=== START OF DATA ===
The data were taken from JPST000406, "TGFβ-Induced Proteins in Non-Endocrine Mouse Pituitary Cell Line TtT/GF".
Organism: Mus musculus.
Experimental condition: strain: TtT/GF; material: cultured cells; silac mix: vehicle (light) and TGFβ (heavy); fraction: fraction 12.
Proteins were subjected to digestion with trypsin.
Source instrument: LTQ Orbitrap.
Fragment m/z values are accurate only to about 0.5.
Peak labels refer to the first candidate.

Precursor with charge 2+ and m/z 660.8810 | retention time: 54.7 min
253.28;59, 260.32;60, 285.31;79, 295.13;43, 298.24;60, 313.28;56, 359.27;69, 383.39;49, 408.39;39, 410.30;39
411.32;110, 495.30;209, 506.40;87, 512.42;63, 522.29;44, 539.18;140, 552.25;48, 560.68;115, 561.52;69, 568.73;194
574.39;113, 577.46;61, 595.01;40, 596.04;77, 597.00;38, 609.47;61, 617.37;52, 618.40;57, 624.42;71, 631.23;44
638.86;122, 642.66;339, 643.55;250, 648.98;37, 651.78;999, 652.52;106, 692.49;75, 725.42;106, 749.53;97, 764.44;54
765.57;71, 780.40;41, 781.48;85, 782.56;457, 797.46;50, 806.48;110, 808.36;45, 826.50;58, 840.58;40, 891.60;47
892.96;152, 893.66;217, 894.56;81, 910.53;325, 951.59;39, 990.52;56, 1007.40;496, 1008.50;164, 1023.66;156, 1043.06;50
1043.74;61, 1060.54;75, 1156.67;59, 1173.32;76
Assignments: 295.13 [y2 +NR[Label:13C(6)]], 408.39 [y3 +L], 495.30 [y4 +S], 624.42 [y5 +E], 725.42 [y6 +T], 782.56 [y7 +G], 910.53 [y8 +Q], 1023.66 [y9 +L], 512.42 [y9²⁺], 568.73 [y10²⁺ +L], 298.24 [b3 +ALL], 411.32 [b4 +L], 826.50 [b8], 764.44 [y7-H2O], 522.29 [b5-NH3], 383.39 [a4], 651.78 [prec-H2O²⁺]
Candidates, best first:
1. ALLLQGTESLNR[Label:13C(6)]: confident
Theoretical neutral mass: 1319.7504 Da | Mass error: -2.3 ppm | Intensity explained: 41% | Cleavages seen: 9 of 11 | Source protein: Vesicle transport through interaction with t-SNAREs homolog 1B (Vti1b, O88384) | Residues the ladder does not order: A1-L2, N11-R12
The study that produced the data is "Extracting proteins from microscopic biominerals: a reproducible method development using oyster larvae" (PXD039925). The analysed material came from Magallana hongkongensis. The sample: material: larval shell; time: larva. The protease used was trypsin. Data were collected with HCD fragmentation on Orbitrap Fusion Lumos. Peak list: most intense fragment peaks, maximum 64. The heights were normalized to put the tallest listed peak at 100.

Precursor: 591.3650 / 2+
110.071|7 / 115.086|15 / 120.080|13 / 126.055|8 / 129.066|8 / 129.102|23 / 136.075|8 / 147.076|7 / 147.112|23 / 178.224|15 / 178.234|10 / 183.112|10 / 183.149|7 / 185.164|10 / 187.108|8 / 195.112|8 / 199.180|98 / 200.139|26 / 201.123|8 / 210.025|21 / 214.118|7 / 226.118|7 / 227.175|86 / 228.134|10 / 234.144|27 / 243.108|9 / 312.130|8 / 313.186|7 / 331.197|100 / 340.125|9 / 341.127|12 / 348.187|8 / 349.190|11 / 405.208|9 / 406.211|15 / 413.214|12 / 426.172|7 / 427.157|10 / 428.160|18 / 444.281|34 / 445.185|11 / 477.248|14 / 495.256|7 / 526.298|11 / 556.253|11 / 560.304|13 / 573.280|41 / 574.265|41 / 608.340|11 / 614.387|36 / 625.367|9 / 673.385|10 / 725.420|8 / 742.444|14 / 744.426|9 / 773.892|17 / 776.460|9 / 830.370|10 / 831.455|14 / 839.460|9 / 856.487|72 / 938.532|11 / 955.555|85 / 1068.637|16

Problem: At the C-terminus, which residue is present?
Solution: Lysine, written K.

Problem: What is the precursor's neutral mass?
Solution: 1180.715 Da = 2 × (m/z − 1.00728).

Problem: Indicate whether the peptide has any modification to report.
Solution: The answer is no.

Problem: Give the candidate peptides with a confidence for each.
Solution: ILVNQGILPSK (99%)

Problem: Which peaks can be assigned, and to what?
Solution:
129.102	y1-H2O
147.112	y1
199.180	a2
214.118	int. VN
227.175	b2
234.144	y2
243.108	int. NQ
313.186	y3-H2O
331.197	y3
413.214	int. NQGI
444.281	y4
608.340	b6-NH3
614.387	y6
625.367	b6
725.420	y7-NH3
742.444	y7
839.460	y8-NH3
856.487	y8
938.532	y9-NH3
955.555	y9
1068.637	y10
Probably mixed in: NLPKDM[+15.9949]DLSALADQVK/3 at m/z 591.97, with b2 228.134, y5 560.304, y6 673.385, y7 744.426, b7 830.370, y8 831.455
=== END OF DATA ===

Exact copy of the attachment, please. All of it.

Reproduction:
The data were taken from JPST000406, "TGFβ-Induced Proteins in Non-Endocrine Mouse Pituitary Cell Line TtT/GF".
Organism: Mus musculus.
Experimental condition: strain: TtT/GF; material: cultured cells; silac mix: vehicle (light) and TGFβ (heavy); fraction: fraction 12.
Proteins were subjected to digestion with trypsin.
Source instrument: LTQ Orbitrap.
Fragment m/z values are accurate only to about 0.5.
Peak labels refer to the first candidate.

Precursor with charge 2+ and m/z 660.8810 | retention time: 54.7 min
253.28;59, 260.32;60, 285.31;79, 295.13;43, 298.24;60, 313.28;56, 359.27;69, 383.39;49, 408.39;39, 410.30;39
411.32;110, 495.30;209, 506.40;87, 512.42;63, 522.29;44, 539.18;140, 552.25;48, 560.68;115, 561.52;69, 568.73;194
574.39;113, 577.46;61, 595.01;40, 596.04;77, 597.00;38, 609.47;61, 617.37;52, 618.40;57, 624.42;71, 631.23;44
638.86;122, 642.66;339, 643.55;250, 648.98;37, 651.78;999, 652.52;106, 692.49;75, 725.42;106, 749.53;97, 764.44;54
765.57;71, 780.40;41, 781.48;85, 782.56;457, 797.46;50, 806.48;110, 808.36;45, 826.50;58, 840.58;40, 891.60;47
892.96;152, 893.66;217, 894.56;81, 910.53;325, 951.59;39, 990.52;56, 1007.40;496, 1008.50;164, 1023.66;156, 1043.06;50
1043.74;61, 1060.54;75, 1156.67;59, 1173.32;76
Assignments: 295.13 [y2 +NR[Label:13C(6)]], 408.39 [y3 +L], 495.30 [y4 +S], 624.42 [y5 +E], 725.42 [y6 +T], 782.56 [y7 +G], 910.53 [y8 +Q], 1023.66 [y9 +L], 512.42 [y9²⁺], 568.73 [y10²⁺ +L], 298.24 [b3 +ALL], 411.32 [b4 +L], 826.50 [b8], 764.44 [y7-H2O], 522.29 [b5-NH3], 383.39 [a4], 651.78 [prec-H2O²⁺]
Candidates, best first:
1. ALLLQGTESLNR[Label:13C(6)]: confident
Theoretical neutral mass: 1319.7504 Da | Mass error: -2.3 ppm | Intensity explained: 41% | Cleavages seen: 9 of 11 | Source protein: Vesicle transport through interaction with t-SNAREs homolog 1B (Vti1b, O88384) | Residues the ladder does not order: A1-L2, N11-R12
The study that produced the data is "Extracting proteins from microscopic biominerals: a reproducible method development using oyster larvae" (PXD039925). The analysed material came from Magallana hongkongensis. The sample: material: larval shell; time: larva. The protease used was trypsin. Data were collected with HCD fragmentation on Orbitrap Fusion Lumos. Peak list: most intense fragment peaks, maximum 64. The heights were normalized to put the tallest listed peak at 100.

Precursor: 591.3650 / 2+
110.071|7 / 115.086|15 / 120.080|13 / 126.055|8 / 129.066|8 / 129.102|23 / 136.075|8 / 147.076|7 / 147.112|23 / 178.224|15 / 178.234|10 / 183.112|10 / 183.149|7 / 185.164|10 / 187.108|8 / 195.112|8 / 199.180|98 / 200.139|26 / 201.123|8 / 210.025|21 / 214.118|7 / 226.118|7 / 227.175|86 / 228.134|10 / 234.144|27 / 243.108|9 / 312.130|8 / 313.186|7 / 331.197|100 / 340.125|9 / 341.127|12 / 348.187|8 / 349.190|11 / 405.208|9 / 406.211|15 / 413.214|12 / 426.172|7 / 427.157|10 / 428.160|18 / 444.281|34 / 445.185|11 / 477.248|14 / 495.256|7 / 526.298|11 / 556.253|11 / 560.304|13 / 573.280|41 / 574.265|41 / 608.340|11 / 614.387|36 / 625.367|9 / 673.385|10 / 725.420|8 / 742.444|14 / 744.426|9 / 773.892|17 / 776.460|9 / 830.370|10 / 831.455|14 / 839.460|9 / 856.487|72 / 938.532|11 / 955.555|85 / 1068.637|16

Problem: At the C-terminus, which residue is present?
Solution: Lysine, written K.

Problem: What is the precursor's neutral mass?
Solution: 1180.715 Da = 2 × (m/z − 1.00728).

Problem: Indicate whether the peptide has any modification to report.
Solution: The answer is no.

Problem: Give the candidate peptides with a confidence for each.
Solution: ILVNQGILPSK (99%)

Problem: Which peaks can be assigned, and to what?
Solution:
129.102	y1-H2O
147.112	y1
199.180	a2
214.118	int. VN
227.175	b2
234.144	y2
243.108	int. NQ
313.186	y3-H2O
331.197	y3
413.214	int. NQGI
444.281	y4
608.340	b6-NH3
614.387	y6
625.367	b6
725.420	y7-NH3
742.444	y7
839.460	y8-NH3
856.487	y8
938.532	y9-NH3
955.555	y9
1068.637	y10
Probably mixed in: NLPKDM[+15.9949]DLSALADQVK/3 at m/z 591.97, with b2 228.134, y5 560.304, y6 673.385, y7 744.426, b7 830.370, y8 831.455